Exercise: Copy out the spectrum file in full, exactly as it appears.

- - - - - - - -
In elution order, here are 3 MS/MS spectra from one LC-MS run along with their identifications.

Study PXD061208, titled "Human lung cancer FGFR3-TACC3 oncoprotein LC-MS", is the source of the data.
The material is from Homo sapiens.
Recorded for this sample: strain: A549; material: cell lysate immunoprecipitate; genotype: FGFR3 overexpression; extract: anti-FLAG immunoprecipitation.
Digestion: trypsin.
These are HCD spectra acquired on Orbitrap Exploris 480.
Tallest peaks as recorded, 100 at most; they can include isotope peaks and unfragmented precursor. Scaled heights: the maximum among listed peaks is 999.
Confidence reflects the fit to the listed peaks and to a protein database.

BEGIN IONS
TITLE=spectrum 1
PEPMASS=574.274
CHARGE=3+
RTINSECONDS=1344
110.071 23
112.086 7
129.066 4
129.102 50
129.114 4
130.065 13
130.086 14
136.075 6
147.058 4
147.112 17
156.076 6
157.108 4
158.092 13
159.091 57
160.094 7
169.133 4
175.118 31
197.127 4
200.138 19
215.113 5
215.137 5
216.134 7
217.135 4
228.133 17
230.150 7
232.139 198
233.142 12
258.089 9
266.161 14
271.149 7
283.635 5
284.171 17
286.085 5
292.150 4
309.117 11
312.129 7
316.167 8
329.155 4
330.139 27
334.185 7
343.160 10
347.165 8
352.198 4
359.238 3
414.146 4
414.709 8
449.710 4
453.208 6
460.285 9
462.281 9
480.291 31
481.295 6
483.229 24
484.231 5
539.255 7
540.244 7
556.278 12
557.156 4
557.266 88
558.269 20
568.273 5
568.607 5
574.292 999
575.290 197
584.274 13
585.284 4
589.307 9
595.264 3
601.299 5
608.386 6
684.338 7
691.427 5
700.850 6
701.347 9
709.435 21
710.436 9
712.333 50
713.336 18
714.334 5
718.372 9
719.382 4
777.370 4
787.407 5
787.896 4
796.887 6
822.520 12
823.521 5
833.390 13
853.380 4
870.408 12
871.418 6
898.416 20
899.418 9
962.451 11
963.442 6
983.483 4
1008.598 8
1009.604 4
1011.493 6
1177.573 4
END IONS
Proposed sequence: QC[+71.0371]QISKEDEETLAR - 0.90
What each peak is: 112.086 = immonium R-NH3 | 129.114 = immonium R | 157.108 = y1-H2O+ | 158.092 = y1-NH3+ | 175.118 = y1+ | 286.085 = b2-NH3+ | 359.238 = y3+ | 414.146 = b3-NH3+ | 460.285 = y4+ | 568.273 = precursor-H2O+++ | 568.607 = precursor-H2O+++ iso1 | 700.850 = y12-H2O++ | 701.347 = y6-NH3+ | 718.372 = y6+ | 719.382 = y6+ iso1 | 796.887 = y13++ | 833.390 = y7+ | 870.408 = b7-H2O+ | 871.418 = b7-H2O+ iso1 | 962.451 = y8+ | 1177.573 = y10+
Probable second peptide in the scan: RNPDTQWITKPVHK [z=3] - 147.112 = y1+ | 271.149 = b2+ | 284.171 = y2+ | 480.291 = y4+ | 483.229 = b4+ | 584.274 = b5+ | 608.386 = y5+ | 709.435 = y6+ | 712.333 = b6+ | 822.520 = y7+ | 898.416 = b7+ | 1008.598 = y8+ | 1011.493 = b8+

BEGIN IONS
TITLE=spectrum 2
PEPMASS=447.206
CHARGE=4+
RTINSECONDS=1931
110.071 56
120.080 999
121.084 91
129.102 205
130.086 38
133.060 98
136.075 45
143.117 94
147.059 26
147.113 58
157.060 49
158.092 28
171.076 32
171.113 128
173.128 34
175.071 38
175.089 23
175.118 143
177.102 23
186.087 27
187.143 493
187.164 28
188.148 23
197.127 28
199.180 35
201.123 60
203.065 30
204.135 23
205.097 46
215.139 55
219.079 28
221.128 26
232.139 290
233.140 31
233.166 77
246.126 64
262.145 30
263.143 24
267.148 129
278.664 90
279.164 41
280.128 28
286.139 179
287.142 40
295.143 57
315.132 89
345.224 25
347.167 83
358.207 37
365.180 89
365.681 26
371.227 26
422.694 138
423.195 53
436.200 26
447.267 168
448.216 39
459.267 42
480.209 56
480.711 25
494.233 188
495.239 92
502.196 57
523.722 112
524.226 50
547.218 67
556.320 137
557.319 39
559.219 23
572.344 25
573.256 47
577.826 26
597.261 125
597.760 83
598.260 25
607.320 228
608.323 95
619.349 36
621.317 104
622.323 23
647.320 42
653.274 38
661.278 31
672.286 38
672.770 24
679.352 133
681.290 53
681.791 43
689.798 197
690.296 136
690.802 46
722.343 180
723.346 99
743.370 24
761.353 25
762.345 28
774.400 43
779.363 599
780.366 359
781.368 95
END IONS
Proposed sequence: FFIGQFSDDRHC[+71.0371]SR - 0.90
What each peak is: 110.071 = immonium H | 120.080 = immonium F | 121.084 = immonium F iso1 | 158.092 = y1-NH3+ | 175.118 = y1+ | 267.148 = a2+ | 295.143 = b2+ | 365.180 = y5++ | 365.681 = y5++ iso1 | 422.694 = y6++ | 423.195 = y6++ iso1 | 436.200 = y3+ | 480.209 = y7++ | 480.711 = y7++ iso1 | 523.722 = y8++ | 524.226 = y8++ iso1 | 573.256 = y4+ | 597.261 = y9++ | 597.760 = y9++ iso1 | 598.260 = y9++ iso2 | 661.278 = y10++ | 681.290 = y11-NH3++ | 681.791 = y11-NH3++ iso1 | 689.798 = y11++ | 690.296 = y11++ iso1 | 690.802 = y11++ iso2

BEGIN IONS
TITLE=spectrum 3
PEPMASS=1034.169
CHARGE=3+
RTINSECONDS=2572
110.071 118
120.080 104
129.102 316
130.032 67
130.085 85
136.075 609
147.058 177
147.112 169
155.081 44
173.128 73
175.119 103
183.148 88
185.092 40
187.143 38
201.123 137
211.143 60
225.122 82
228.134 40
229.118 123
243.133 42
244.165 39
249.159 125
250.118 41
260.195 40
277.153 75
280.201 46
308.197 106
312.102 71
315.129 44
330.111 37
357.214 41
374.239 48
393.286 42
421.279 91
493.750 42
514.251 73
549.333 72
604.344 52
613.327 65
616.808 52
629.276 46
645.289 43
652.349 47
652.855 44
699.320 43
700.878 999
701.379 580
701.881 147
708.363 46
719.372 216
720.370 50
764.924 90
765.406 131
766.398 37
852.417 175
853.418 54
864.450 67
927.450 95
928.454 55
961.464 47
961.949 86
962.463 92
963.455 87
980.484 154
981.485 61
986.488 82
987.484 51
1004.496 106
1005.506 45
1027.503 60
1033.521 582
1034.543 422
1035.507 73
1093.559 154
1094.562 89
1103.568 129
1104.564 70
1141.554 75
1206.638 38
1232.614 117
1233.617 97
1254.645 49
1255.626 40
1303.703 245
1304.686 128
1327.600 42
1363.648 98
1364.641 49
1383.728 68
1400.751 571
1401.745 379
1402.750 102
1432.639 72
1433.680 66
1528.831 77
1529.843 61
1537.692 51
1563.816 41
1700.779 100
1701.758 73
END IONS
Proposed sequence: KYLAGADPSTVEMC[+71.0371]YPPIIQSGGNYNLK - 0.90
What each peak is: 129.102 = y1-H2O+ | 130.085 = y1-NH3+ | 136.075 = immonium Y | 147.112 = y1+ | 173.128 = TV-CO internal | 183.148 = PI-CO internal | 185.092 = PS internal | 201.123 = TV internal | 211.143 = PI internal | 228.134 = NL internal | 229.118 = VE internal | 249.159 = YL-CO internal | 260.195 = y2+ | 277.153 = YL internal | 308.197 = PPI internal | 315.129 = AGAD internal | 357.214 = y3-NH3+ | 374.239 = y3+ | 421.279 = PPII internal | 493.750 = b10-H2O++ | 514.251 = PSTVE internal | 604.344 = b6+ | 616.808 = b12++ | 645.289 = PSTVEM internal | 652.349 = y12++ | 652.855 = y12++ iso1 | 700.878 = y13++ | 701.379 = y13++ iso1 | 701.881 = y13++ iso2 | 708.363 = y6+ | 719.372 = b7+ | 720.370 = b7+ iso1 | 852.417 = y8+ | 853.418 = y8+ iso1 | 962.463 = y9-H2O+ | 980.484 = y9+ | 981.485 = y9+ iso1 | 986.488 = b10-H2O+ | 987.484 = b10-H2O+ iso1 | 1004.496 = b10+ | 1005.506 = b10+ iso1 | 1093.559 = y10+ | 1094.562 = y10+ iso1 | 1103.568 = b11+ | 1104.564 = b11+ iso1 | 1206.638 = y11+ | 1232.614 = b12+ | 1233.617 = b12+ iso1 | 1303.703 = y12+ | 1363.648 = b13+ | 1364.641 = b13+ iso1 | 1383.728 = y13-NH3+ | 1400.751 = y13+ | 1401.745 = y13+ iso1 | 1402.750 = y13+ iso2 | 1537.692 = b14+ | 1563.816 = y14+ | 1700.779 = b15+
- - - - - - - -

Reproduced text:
In elution order, here are 3 MS/MS spectra from one LC-MS run along with their identifications.

Study PXD061208, titled "Human lung cancer FGFR3-TACC3 oncoprotein LC-MS", is the source of the data.
The material is from Homo sapiens.
Recorded for this sample: strain: A549; material: cell lysate immunoprecipitate; genotype: FGFR3 overexpression; extract: anti-FLAG immunoprecipitation.
Digestion: trypsin.
These are HCD spectra acquired on Orbitrap Exploris 480.
Tallest peaks as recorded, 100 at most; they can include isotope peaks and unfragmented precursor. Scaled heights: the maximum among listed peaks is 999.
Confidence reflects the fit to the listed peaks and to a protein database.

BEGIN IONS
TITLE=spectrum 1
PEPMASS=574.274
CHARGE=3+
RTINSECONDS=1344
110.071 23
112.086 7
129.066 4
129.102 50
129.114 4
130.065 13
130.086 14
136.075 6
147.058 4
147.112 17
156.076 6
157.108 4
158.092 13
159.091 57
160.094 7
169.133 4
175.118 31
197.127 4
200.138 19
215.113 5
215.137 5
216.134 7
217.135 4
228.133 17
230.150 7
232.139 198
233.142 12
258.089 9
266.161 14
271.149 7
283.635 5
284.171 17
286.085 5
292.150 4
309.117 11
312.129 7
316.167 8
329.155 4
330.139 27
334.185 7
343.160 10
347.165 8
352.198 4
359.238 3
414.146 4
414.709 8
449.710 4
453.208 6
460.285 9
462.281 9
480.291 31
481.295 6
483.229 24
484.231 5
539.255 7
540.244 7
556.278 12
557.156 4
557.266 88
558.269 20
568.273 5
568.607 5
574.292 999
575.290 197
584.274 13
585.284 4
589.307 9
595.264 3
601.299 5
608.386 6
684.338 7
691.427 5
700.850 6
701.347 9
709.435 21
710.436 9
712.333 50
713.336 18
714.334 5
718.372 9
719.382 4
777.370 4
787.407 5
787.896 4
796.887 6
822.520 12
823.521 5
833.390 13
853.380 4
870.408 12
871.418 6
898.416 20
899.418 9
962.451 11
963.442 6
983.483 4
1008.598 8
1009.604 4
1011.493 6
1177.573 4
END IONS
Proposed sequence: QC[+71.0371]QISKEDEETLAR - 0.90
What each peak is: 112.086 = immonium R-NH3 | 129.114 = immonium R | 157.108 = y1-H2O+ | 158.092 = y1-NH3+ | 175.118 = y1+ | 286.085 = b2-NH3+ | 359.238 = y3+ | 414.146 = b3-NH3+ | 460.285 = y4+ | 568.273 = precursor-H2O+++ | 568.607 = precursor-H2O+++ iso1 | 700.850 = y12-H2O++ | 701.347 = y6-NH3+ | 718.372 = y6+ | 719.382 = y6+ iso1 | 796.887 = y13++ | 833.390 = y7+ | 870.408 = b7-H2O+ | 871.418 = b7-H2O+ iso1 | 962.451 = y8+ | 1177.573 = y10+
Probable second peptide in the scan: RNPDTQWITKPVHK [z=3] - 147.112 = y1+ | 271.149 = b2+ | 284.171 = y2+ | 480.291 = y4+ | 483.229 = b4+ | 584.274 = b5+ | 608.386 = y5+ | 709.435 = y6+ | 712.333 = b6+ | 822.520 = y7+ | 898.416 = b7+ | 1008.598 = y8+ | 1011.493 = b8+

BEGIN IONS
TITLE=spectrum 2
PEPMASS=447.206
CHARGE=4+
RTINSECONDS=1931
110.071 56
120.080 999
121.084 91
129.102 205
130.086 38
133.060 98
136.075 45
143.117 94
147.059 26
147.113 58
157.060 49
158.092 28
171.076 32
171.113 128
173.128 34
175.071 38
175.089 23
175.118 143
177.102 23
186.087 27
187.143 493
187.164 28
188.148 23
197.127 28
199.180 35
201.123 60
203.065 30
204.135 23
205.097 46
215.139 55
219.079 28
221.128 26
232.139 290
233.140 31
233.166 77
246.126 64
262.145 30
263.143 24
267.148 129
278.664 90
279.164 41
280.128 28
286.139 179
287.142 40
295.143 57
315.132 89
345.224 25
347.167 83
358.207 37
365.180 89
365.681 26
371.227 26
422.694 138
423.195 53
436.200 26
447.267 168
448.216 39
459.267 42
480.209 56
480.711 25
494.233 188
495.239 92
502.196 57
523.722 112
524.226 50
547.218 67
556.320 137
557.319 39
559.219 23
572.344 25
573.256 47
577.826 26
597.261 125
597.760 83
598.260 25
607.320 228
608.323 95
619.349 36
621.317 104
622.323 23
647.320 42
653.274 38
661.278 31
672.286 38
672.770 24
679.352 133
681.290 53
681.791 43
689.798 197
690.296 136
690.802 46
722.343 180
723.346 99
743.370 24
761.353 25
762.345 28
774.400 43
779.363 599
780.366 359
781.368 95
END IONS
Proposed sequence: FFIGQFSDDRHC[+71.0371]SR - 0.90
What each peak is: 110.071 = immonium H | 120.080 = immonium F | 121.084 = immonium F iso1 | 158.092 = y1-NH3+ | 175.118 = y1+ | 267.148 = a2+ | 295.143 = b2+ | 365.180 = y5++ | 365.681 = y5++ iso1 | 422.694 = y6++ | 423.195 = y6++ iso1 | 436.200 = y3+ | 480.209 = y7++ | 480.711 = y7++ iso1 | 523.722 = y8++ | 524.226 = y8++ iso1 | 573.256 = y4+ | 597.261 = y9++ | 597.760 = y9++ iso1 | 598.260 = y9++ iso2 | 661.278 = y10++ | 681.290 = y11-NH3++ | 681.791 = y11-NH3++ iso1 | 689.798 = y11++ | 690.296 = y11++ iso1 | 690.802 = y11++ iso2

BEGIN IONS
TITLE=spectrum 3
PEPMASS=1034.169
CHARGE=3+
RTINSECONDS=2572
110.071 118
120.080 104
129.102 316
130.032 67
130.085 85
136.075 609
147.058 177
147.112 169
155.081 44
173.128 73
175.119 103
183.148 88
185.092 40
187.143 38
201.123 137
211.143 60
225.122 82
228.134 40
229.118 123
243.133 42
244.165 39
249.159 125
250.118 41
260.195 40
277.153 75
280.201 46
308.197 106
312.102 71
315.129 44
330.111 37
357.214 41
374.239 48
393.286 42
421.279 91
493.750 42
514.251 73
549.333 72
604.344 52
613.327 65
616.808 52
629.276 46
645.289 43
652.349 47
652.855 44
699.320 43
700.878 999
701.379 580
701.881 147
708.363 46
719.372 216
720.370 50
764.924 90
765.406 131
766.398 37
852.417 175
853.418 54
864.450 67
927.450 95
928.454 55
961.464 47
961.949 86
962.463 92
963.455 87
980.484 154
981.485 61
986.488 82
987.484 51
1004.496 106
1005.506 45
1027.503 60
1033.521 582
1034.543 422
1035.507 73
1093.559 154
1094.562 89
1103.568 129
1104.564 70
1141.554 75
1206.638 38
1232.614 117
1233.617 97
1254.645 49
1255.626 40
1303.703 245
1304.686 128
1327.600 42
1363.648 98
1364.641 49
1383.728 68
1400.751 571
1401.745 379
1402.750 102
1432.639 72
1433.680 66
1528.831 77
1529.843 61
1537.692 51
1563.816 41
1700.779 100
1701.758 73
END IONS
Proposed sequence: KYLAGADPSTVEMC[+71.0371]YPPIIQSGGNYNLK - 0.90
What each peak is: 129.102 = y1-H2O+ | 130.085 = y1-NH3+ | 136.075 = immonium Y | 147.112 = y1+ | 173.128 = TV-CO internal | 183.148 = PI-CO internal | 185.092 = PS internal | 201.123 = TV internal | 211.143 = PI internal | 228.134 = NL internal | 229.118 = VE internal | 249.159 = YL-CO internal | 260.195 = y2+ | 277.153 = YL internal | 308.197 = PPI internal | 315.129 = AGAD internal | 357.214 = y3-NH3+ | 374.239 = y3+ | 421.279 = PPII internal | 493.750 = b10-H2O++ | 514.251 = PSTVE internal | 604.344 = b6+ | 616.808 = b12++ | 645.289 = PSTVEM internal | 652.349 = y12++ | 652.855 = y12++ iso1 | 700.878 = y13++ | 701.379 = y13++ iso1 | 701.881 = y13++ iso2 | 708.363 = y6+ | 719.372 = b7+ | 720.370 = b7+ iso1 | 852.417 = y8+ | 853.418 = y8+ iso1 | 962.463 = y9-H2O+ | 980.484 = y9+ | 981.485 = y9+ iso1 | 986.488 = b10-H2O+ | 987.484 = b10-H2O+ iso1 | 1004.496 = b10+ | 1005.506 = b10+ iso1 | 1093.559 = y10+ | 1094.562 = y10+ iso1 | 1103.568 = b11+ | 1104.564 = b11+ iso1 | 1206.638 = y11+ | 1232.614 = b12+ | 1233.617 = b12+ iso1 | 1303.703 = y12+ | 1363.648 = b13+ | 1364.641 = b13+ iso1 | 1383.728 = y13-NH3+ | 1400.751 = y13+ | 1401.745 = y13+ iso1 | 1402.750 = y13+ iso2 | 1537.692 = b14+ | 1563.816 = y14+ | 1700.779 = b15+